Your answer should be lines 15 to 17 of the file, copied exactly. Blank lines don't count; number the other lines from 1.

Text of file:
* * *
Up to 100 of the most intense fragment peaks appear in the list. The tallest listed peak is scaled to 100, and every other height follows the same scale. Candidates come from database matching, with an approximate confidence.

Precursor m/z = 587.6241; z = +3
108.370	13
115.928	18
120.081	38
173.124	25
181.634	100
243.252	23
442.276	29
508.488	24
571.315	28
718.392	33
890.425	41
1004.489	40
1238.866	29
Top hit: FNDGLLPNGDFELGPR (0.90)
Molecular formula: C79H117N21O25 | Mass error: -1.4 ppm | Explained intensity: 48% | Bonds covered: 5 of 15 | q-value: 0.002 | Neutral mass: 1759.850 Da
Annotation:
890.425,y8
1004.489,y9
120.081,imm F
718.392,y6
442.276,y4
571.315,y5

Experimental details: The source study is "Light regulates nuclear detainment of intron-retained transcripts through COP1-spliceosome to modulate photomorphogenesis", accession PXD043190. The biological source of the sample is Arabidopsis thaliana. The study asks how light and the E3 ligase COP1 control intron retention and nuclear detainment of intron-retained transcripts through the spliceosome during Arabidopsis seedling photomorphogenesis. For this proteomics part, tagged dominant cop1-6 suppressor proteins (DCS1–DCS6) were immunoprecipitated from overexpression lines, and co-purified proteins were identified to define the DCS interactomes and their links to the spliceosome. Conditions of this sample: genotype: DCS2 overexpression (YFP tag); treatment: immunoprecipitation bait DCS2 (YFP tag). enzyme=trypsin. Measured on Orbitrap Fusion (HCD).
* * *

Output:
1238.866	29
Top hit: FNDGLLPNGDFELGPR (0.90)
Molecular formula: C79H117N21O25 | Mass error: -1.4 ppm | Explained intensity: 48% | Bonds covered: 5 of 15 | q-value: 0.002 | Neutral mass: 1759.850 Da